Given from the Catholic Broadcasting Station 2SM Sydney Australia
Choose a topic from Vol 1:
It was a pagan practice which Christians avoided from the very beginning. In the third century we find Christian writers, such as Minucius Felix, warning Christians against imitating the practice, and bidding them retain the custom of earth burial. In comparatively recent times Atheists and irreligious materialists have reintroduced it in order to destroy Christian belief and to impress in an imaginative way the doctrine that all is over at death. This, in itself, would be enough to justify the Church in her refusal to accept a practice credited with such closely associated ideas opposed to the doctrine of immortality. But there are many other reasons. It is opposed to human instinct and the better sentiments of the human heart. Filial piety protests against such treatment of, say, a deceased mother. Christian reverence for the dead also protests. The body that has been anointed in baptism and that has been the temple of the Holy Spirit during life, should not be treated as so much offal or refuse, but should be allowed to disintegrate according to the ordinary laws of nature in God's earth. Again, the whole liturgy of the Catholic Church for Christian burial, from time immemorial, is adapted to earth-burial, and she cannot be expected to change her sacred liturgy with fads of the times. If a Catholic is cremated, he forfeits the privileges of such Catholic burial, a liturgy of great benefit to the soul which inhabited that body. The man who does not bother about such things, and holds that once one is dead that is the end of it, and that nothing else matters, is saying just what the advocates of Cremation hoped that he would say. It is good to be buried in the Catholic way, in consecrated ground. That is the proper place for a Christian. We can add to these reasons the medico-legal aspect of the case. Cremation destroys all signs of violence or of poison, and thus prevents exhumation and medical examination for the detection of crime. Many murders have been discovered by such examination after burial, and if Cremation became a general practice, it would be an easy way out for the poisoner and murderer.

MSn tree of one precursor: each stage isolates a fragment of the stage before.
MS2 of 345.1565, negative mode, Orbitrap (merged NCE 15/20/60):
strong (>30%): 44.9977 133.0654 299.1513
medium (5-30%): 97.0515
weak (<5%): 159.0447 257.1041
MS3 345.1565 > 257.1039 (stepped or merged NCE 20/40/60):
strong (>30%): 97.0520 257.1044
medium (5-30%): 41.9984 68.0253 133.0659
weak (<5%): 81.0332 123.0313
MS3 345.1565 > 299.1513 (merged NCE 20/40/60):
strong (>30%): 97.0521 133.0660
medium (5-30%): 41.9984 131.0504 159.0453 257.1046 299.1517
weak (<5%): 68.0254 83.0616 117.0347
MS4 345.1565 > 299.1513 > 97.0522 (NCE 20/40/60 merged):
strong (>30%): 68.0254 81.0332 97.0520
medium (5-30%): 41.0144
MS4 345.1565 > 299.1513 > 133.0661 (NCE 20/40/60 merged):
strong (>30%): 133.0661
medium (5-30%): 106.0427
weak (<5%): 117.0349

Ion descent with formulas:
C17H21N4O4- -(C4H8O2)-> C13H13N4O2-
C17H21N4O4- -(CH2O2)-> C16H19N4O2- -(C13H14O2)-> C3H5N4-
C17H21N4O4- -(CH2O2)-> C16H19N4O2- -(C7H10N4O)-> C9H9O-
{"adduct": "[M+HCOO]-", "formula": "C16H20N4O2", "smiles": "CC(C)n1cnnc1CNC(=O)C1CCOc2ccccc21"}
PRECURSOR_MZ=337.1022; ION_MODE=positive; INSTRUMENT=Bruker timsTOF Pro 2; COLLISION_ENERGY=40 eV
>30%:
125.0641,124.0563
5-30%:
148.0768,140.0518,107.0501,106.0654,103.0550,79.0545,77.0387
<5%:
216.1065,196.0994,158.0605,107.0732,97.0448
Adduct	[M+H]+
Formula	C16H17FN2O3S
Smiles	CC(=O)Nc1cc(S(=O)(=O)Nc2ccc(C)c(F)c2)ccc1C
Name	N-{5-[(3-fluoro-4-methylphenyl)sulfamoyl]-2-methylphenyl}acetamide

The natural law of morality does not forbid it, nor has God directly given a positive law in the matter. It is a disciplinary law of the Catholic Church, and a very grave one. The Church could suspend the law, and permit Cremation in certain circumstances, as in the case of an epidemic or in war time. But normally she insists upon retaining the law, and all Catholics are obliged to observe it. The Church speaks with the authority of God, and it is God who forbids Cremation through His Church. Any Catholic who would violate the will of the Church in this matter would, by the very fact, be violating the will of God.
No. Cremation does not affect the question of the resurrection. Cremation means but a more rapid separation of the elements of the body, and even if the ashes be scattered to the winds, God can quite easily reassemble those elements. What is impossible to us is not impossible to God. Remember that there is no such thing as the absolute destruction of matter. There can be merely a transformation of matter. However many changes matter may go through, it is always there, still in existence. And the God, who created matter, can easily transform it back again into the bodies which it formed previously. No matter how men treat human bodies, or where they put them, some day they will all rise again.